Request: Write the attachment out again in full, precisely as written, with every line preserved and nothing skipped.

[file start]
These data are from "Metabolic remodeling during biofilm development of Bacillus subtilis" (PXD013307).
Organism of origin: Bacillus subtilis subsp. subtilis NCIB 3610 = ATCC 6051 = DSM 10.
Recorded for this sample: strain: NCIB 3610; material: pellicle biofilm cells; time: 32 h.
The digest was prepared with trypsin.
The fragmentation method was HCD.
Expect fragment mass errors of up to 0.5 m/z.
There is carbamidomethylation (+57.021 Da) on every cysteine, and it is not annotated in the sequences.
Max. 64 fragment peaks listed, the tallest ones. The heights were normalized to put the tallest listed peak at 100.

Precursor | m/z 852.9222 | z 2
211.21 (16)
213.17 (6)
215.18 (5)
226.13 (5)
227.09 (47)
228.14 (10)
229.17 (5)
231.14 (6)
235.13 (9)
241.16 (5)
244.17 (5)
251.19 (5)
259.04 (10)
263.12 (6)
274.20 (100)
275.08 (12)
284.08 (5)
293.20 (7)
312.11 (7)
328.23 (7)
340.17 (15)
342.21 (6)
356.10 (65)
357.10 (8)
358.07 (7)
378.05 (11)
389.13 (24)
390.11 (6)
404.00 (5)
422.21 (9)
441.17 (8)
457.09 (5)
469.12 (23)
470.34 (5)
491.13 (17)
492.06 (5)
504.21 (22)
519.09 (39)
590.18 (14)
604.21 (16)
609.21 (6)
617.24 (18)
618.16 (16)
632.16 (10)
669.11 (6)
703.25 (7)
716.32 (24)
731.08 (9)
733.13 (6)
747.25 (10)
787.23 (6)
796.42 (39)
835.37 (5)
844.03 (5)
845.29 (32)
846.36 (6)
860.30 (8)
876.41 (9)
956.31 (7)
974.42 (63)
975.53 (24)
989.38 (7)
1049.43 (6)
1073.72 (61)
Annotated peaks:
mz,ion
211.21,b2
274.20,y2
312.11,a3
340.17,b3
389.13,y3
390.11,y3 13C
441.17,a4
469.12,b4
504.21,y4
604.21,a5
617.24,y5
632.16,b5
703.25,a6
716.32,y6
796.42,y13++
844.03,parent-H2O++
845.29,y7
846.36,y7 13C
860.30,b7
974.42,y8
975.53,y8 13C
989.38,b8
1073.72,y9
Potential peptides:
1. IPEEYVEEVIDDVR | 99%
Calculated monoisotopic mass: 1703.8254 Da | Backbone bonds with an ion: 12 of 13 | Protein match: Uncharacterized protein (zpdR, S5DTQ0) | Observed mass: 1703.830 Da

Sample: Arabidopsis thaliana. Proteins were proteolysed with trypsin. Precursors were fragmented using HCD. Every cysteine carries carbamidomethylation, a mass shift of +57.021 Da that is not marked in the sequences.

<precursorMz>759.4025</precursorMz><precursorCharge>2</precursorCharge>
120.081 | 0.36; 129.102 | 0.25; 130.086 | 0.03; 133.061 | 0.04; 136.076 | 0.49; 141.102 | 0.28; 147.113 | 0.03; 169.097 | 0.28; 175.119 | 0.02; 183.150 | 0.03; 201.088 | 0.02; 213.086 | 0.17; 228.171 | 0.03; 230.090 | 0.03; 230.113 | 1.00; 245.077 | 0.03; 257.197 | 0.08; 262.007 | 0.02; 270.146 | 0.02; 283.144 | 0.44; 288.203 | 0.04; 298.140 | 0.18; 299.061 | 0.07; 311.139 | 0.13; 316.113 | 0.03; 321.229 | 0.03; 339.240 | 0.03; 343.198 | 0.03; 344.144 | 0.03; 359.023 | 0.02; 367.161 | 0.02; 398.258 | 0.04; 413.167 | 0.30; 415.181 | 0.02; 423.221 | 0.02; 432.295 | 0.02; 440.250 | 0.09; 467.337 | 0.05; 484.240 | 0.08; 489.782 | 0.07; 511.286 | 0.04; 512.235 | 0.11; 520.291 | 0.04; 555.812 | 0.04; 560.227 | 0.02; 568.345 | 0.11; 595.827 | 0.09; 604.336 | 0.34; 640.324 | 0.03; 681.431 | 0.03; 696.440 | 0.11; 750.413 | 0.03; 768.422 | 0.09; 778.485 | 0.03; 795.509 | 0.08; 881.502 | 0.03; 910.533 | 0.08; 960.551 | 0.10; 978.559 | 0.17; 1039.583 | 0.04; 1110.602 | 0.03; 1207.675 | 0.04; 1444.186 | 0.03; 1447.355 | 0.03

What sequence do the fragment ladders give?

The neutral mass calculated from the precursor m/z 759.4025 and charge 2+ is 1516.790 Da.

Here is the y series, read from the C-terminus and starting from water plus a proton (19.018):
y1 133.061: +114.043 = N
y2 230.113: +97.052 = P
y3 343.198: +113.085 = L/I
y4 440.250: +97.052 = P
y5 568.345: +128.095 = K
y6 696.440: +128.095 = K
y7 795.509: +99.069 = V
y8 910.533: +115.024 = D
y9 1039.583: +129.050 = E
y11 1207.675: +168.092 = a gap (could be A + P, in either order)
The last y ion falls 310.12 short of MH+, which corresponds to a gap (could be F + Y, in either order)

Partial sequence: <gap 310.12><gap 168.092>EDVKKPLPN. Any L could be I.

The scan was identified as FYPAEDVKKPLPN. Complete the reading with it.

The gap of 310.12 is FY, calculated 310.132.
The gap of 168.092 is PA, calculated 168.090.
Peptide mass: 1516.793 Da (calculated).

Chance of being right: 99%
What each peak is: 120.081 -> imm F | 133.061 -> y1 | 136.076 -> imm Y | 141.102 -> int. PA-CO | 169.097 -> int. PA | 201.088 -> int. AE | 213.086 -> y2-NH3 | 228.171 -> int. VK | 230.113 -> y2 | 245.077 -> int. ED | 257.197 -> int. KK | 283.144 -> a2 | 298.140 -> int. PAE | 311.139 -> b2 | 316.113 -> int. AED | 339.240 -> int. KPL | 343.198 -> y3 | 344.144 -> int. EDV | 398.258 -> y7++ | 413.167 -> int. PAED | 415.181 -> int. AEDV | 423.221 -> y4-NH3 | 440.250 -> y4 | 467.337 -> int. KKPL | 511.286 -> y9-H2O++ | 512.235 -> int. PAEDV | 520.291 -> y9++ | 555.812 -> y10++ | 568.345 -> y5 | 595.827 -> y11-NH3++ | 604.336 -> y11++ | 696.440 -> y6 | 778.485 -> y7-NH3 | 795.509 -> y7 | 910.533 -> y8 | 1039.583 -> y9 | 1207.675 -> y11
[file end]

These data are from "Metabolic remodeling during biofilm development of Bacillus subtilis" (PXD013307).
Organism of origin: Bacillus subtilis subsp. subtilis NCIB 3610 = ATCC 6051 = DSM 10.
Recorded for this sample: strain: NCIB 3610; material: pellicle biofilm cells; time: 32 h.
The digest was prepared with trypsin.
The fragmentation method was HCD.
Expect fragment mass errors of up to 0.5 m/z.
There is carbamidomethylation (+57.021 Da) on every cysteine, and it is not annotated in the sequences.
Max. 64 fragment peaks listed, the tallest ones. The heights were normalized to put the tallest listed peak at 100.

Precursor | m/z 852.9222 | z 2
211.21 (16)
213.17 (6)
215.18 (5)
226.13 (5)
227.09 (47)
228.14 (10)
229.17 (5)
231.14 (6)
235.13 (9)
241.16 (5)
244.17 (5)
251.19 (5)
259.04 (10)
263.12 (6)
274.20 (100)
275.08 (12)
284.08 (5)
293.20 (7)
312.11 (7)
328.23 (7)
340.17 (15)
342.21 (6)
356.10 (65)
357.10 (8)
358.07 (7)
378.05 (11)
389.13 (24)
390.11 (6)
404.00 (5)
422.21 (9)
441.17 (8)
457.09 (5)
469.12 (23)
470.34 (5)
491.13 (17)
492.06 (5)
504.21 (22)
519.09 (39)
590.18 (14)
604.21 (16)
609.21 (6)
617.24 (18)
618.16 (16)
632.16 (10)
669.11 (6)
703.25 (7)
716.32 (24)
731.08 (9)
733.13 (6)
747.25 (10)
787.23 (6)
796.42 (39)
835.37 (5)
844.03 (5)
845.29 (32)
846.36 (6)
860.30 (8)
876.41 (9)
956.31 (7)
974.42 (63)
975.53 (24)
989.38 (7)
1049.43 (6)
1073.72 (61)
Annotated peaks:
mz,ion
211.21,b2
274.20,y2
312.11,a3
340.17,b3
389.13,y3
390.11,y3 13C
441.17,a4
469.12,b4
504.21,y4
604.21,a5
617.24,y5
632.16,b5
703.25,a6
716.32,y6
796.42,y13++
844.03,parent-H2O++
845.29,y7
846.36,y7 13C
860.30,b7
974.42,y8
975.53,y8 13C
989.38,b8
1073.72,y9
Potential peptides:
1. IPEEYVEEVIDDVR | 99%
Calculated monoisotopic mass: 1703.8254 Da | Backbone bonds with an ion: 12 of 13 | Protein match: Uncharacterized protein (zpdR, S5DTQ0) | Observed mass: 1703.830 Da

Sample: Arabidopsis thaliana. Proteins were proteolysed with trypsin. Precursors were fragmented using HCD. Every cysteine carries carbamidomethylation, a mass shift of +57.021 Da that is not marked in the sequences.

<precursorMz>759.4025</precursorMz><precursorCharge>2</precursorCharge>
120.081 | 0.36; 129.102 | 0.25; 130.086 | 0.03; 133.061 | 0.04; 136.076 | 0.49; 141.102 | 0.28; 147.113 | 0.03; 169.097 | 0.28; 175.119 | 0.02; 183.150 | 0.03; 201.088 | 0.02; 213.086 | 0.17; 228.171 | 0.03; 230.090 | 0.03; 230.113 | 1.00; 245.077 | 0.03; 257.197 | 0.08; 262.007 | 0.02; 270.146 | 0.02; 283.144 | 0.44; 288.203 | 0.04; 298.140 | 0.18; 299.061 | 0.07; 311.139 | 0.13; 316.113 | 0.03; 321.229 | 0.03; 339.240 | 0.03; 343.198 | 0.03; 344.144 | 0.03; 359.023 | 0.02; 367.161 | 0.02; 398.258 | 0.04; 413.167 | 0.30; 415.181 | 0.02; 423.221 | 0.02; 432.295 | 0.02; 440.250 | 0.09; 467.337 | 0.05; 484.240 | 0.08; 489.782 | 0.07; 511.286 | 0.04; 512.235 | 0.11; 520.291 | 0.04; 555.812 | 0.04; 560.227 | 0.02; 568.345 | 0.11; 595.827 | 0.09; 604.336 | 0.34; 640.324 | 0.03; 681.431 | 0.03; 696.440 | 0.11; 750.413 | 0.03; 768.422 | 0.09; 778.485 | 0.03; 795.509 | 0.08; 881.502 | 0.03; 910.533 | 0.08; 960.551 | 0.10; 978.559 | 0.17; 1039.583 | 0.04; 1110.602 | 0.03; 1207.675 | 0.04; 1444.186 | 0.03; 1447.355 | 0.03

What sequence do the fragment ladders give?

The neutral mass calculated from the precursor m/z 759.4025 and charge 2+ is 1516.790 Da.

Here is the y series, read from the C-terminus and starting from water plus a proton (19.018):
y1 133.061: +114.043 = N
y2 230.113: +97.052 = P
y3 343.198: +113.085 = L/I
y4 440.250: +97.052 = P
y5 568.345: +128.095 = K
y6 696.440: +128.095 = K
y7 795.509: +99.069 = V
y8 910.533: +115.024 = D
y9 1039.583: +129.050 = E
y11 1207.675: +168.092 = a gap (could be A + P, in either order)
The last y ion falls 310.12 short of MH+, which corresponds to a gap (could be F + Y, in either order)

Partial sequence: <gap 310.12><gap 168.092>EDVKKPLPN. Any L could be I.

The scan was identified as FYPAEDVKKPLPN. Complete the reading with it.

The gap of 310.12 is FY, calculated 310.132.
The gap of 168.092 is PA, calculated 168.090.
Peptide mass: 1516.793 Da (calculated).

Chance of being right: 99%
What each peak is: 120.081 -> imm F | 133.061 -> y1 | 136.076 -> imm Y | 141.102 -> int. PA-CO | 169.097 -> int. PA | 201.088 -> int. AE | 213.086 -> y2-NH3 | 228.171 -> int. VK | 230.113 -> y2 | 245.077 -> int. ED | 257.197 -> int. KK | 283.144 -> a2 | 298.140 -> int. PAE | 311.139 -> b2 | 316.113 -> int. AED | 339.240 -> int. KPL | 343.198 -> y3 | 344.144 -> int. EDV | 398.258 -> y7++ | 413.167 -> int. PAED | 415.181 -> int. AEDV | 423.221 -> y4-NH3 | 440.250 -> y4 | 467.337 -> int. KKPL | 511.286 -> y9-H2O++ | 512.235 -> int. PAEDV | 520.291 -> y9++ | 555.812 -> y10++ | 568.345 -> y5 | 595.827 -> y11-NH3++ | 604.336 -> y11++ | 696.440 -> y6 | 778.485 -> y7-NH3 | 795.509 -> y7 | 910.533 -> y8 | 1039.583 -> y9 | 1207.675 -> y11